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Action Learning

Action Learning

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Hi
I have recently attended facilitator training so that I can run Action Learning sets.
The rest of the delegates are new to the process, so apart from the course leader, no-one has any experience of how useful this learning tool is.
I'd love to hear any experiences any of you have had - both positive and negative.
Thank you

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05th Aug 2015 08:48

Hi Esther, I am also new in this newly evolved tool called Action Learning. But how much I have come to know about this tool is that, since its advent in the 1940s, Action Learning has increasingly been used as a method to explore questions that often go unanswered in day-to-day organizational life through the use of reflective listening and insightful questioning. Through this  "learning by doing" approach many large as well as small businesses can evaluate important issues to the organization.

Many of my friends, who are in business or just started their own, have had pretty good experience with this distinct tool. This unique, proven process has been used by major national and international corporations, such as Boeing, Samsung, and AT&T, to improve efficiency, create new products, and solve challenging organizational issues.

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By paulttf
05th Aug 2015 19:37

Hi Esther

I've used Action Learning Sets several times when I've struggled to come up with a solution to a work-based problem.  All of the outcomes have been positive in that I've left the meeting with ideas to take forward and try out.  I think the key is that the group who are acting as 'critical friends' resist the urge to give advice; that's not what action learning's about!

I've found the technique most useful and effective when there's been a facilitator available to keep the discussions on track and to help the group focus on techniques, rather than fix the problem for me.

There are lots of techniques that you can use when you're facilitating an ALS: Thinking, Feeling, Willing; Helpful Questions; Listening Gossip.  A quick Google search will give you lots of other ideas to try out.

In terms of commitment, it's really important that the problem-poser states what they're going to take forward and try out back at work.  Likewise, at the next meeting, it's critical that they report back to the group what they tried and its results.

Give it a go and try it out.  Like anything, though, don't be too bound by rules: make the principles of action learning work for you in your context.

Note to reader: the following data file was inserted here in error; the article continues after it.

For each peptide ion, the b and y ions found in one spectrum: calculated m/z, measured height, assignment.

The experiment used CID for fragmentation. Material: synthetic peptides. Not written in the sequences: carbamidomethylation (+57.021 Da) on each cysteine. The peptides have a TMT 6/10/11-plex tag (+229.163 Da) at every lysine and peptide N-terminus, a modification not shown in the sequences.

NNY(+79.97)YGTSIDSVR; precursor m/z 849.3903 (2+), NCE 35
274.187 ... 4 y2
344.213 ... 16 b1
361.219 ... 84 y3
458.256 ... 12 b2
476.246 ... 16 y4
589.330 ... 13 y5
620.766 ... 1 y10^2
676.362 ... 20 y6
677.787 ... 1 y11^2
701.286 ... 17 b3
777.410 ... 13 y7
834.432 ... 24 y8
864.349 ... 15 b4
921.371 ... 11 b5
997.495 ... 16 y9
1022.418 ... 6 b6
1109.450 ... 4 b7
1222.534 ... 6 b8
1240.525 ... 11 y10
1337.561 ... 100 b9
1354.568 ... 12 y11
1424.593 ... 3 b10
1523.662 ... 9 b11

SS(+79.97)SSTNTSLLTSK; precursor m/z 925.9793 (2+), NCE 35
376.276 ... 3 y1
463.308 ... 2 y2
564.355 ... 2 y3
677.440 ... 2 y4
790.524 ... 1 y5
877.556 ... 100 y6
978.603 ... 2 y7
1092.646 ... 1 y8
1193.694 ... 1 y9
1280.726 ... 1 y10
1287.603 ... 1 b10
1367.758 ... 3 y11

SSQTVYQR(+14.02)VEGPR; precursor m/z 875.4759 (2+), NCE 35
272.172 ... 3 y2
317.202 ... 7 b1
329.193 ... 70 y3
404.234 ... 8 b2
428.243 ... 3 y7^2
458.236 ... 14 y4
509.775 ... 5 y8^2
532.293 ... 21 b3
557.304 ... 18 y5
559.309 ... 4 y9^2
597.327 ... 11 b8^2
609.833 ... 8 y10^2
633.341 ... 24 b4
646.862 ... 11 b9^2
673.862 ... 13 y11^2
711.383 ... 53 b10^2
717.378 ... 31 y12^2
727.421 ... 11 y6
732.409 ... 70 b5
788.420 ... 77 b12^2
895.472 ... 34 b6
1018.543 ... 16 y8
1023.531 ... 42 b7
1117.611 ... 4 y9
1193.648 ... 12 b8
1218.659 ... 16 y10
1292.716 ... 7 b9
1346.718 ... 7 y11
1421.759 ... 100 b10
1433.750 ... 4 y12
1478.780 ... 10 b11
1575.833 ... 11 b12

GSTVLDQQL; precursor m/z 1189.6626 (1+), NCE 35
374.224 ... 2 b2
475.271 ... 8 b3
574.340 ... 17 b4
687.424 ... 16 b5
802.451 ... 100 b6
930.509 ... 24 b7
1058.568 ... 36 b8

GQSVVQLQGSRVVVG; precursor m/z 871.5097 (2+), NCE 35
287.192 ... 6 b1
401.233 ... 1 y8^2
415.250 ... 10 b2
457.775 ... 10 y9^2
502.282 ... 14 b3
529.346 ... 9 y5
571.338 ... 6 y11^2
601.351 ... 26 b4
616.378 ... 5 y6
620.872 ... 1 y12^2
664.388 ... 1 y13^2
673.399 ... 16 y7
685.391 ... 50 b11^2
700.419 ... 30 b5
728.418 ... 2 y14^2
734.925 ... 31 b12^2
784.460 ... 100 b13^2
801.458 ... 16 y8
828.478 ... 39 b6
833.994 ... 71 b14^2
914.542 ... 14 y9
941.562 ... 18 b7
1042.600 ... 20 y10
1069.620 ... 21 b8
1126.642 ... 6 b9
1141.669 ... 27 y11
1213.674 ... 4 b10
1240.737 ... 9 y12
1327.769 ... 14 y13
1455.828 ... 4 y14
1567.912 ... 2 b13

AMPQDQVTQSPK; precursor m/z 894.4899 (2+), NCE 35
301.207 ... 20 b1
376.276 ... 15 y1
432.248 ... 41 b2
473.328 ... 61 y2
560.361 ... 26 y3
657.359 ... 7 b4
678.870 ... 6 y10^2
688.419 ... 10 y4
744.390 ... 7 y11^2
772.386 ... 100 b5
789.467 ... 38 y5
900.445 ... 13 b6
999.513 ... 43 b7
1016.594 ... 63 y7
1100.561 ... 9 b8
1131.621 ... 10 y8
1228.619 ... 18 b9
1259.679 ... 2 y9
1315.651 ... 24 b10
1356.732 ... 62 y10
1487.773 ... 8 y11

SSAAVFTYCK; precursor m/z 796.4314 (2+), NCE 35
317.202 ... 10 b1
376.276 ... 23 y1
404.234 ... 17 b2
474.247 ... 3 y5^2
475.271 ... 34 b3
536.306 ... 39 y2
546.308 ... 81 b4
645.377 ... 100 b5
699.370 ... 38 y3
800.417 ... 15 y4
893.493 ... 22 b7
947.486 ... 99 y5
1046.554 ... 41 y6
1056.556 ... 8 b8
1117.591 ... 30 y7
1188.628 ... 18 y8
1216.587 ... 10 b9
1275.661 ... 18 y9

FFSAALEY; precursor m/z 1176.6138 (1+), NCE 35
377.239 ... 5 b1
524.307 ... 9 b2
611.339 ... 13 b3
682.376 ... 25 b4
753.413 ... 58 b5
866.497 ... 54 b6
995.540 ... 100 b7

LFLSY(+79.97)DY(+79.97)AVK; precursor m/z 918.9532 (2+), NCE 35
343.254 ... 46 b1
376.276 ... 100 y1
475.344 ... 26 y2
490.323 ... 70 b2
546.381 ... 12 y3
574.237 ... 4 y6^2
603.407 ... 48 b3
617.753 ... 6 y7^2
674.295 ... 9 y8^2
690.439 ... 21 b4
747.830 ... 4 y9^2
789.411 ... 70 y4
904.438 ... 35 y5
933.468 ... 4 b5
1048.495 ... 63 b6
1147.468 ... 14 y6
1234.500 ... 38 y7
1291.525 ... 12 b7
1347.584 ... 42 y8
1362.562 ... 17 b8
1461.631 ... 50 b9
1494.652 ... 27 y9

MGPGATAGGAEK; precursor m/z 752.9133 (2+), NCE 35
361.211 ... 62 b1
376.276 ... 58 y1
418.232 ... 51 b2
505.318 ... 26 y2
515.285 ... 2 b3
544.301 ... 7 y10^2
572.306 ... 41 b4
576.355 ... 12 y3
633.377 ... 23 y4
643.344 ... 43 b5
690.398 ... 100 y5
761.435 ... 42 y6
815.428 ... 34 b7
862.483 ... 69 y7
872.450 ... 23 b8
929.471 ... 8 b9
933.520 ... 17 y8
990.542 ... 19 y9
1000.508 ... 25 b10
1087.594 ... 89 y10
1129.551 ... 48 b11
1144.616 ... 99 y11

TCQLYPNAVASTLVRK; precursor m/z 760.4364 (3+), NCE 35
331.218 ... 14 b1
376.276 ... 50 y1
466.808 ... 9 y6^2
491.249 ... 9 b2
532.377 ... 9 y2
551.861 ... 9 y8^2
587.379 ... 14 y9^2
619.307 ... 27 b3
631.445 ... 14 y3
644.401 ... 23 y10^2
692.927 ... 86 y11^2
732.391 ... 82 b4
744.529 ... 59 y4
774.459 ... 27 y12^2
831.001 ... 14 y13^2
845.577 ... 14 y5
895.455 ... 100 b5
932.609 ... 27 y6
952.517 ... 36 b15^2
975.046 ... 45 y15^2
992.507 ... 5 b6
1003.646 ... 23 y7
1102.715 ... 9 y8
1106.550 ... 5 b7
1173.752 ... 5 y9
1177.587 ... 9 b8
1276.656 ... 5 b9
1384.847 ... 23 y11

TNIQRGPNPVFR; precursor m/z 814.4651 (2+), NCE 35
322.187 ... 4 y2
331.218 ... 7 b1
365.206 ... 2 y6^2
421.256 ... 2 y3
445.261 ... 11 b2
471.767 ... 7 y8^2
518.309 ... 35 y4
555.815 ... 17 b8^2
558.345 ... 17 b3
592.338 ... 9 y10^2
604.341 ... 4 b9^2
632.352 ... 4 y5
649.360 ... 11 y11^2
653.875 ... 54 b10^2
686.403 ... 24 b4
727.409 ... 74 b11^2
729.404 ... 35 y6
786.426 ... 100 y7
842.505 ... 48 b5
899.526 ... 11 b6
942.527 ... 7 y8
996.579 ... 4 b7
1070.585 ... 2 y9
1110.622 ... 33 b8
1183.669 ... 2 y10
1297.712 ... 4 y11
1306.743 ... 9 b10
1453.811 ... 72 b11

All the best

Paul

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07th Aug 2015 13:28

Action Learning sets have been around for a long time now and have been very successful in a number of areas. The methodology is well established -and recognised, so much so that my husband completed his PhD through Action Learning , supported by other doctoral students who had no experience of his subject matter but supported the learning process.

I see one of the great advantages of Action Learning being post training follow up: we have successfully established action learning sets to work on specific issues that have arisen during development programmes. These sets take ownership of the issues identified, work together, often with the support of a sponsoring senior manager, and their output can be included in assessing the ROI on the development programme. If you are not familiar with Action Learning ( which is different from Experiential Learning although many people confuse the two!) I'd strongly encourage you to explore the methodology.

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14th Aug 2015 06:13

I've used Action Learning sets with clients and they produce two very distinct benefits:

1. they provide a learning environment for the set members where they can try out ideas, explore and get feedback and critique from intelligent peers.

2. they provide a means and a method for the organisation to investigate issues and opportunities that might cross functional boundaries or be very niche. This is without bringing in external consultant at enormous cost.

I hope that helps

Rus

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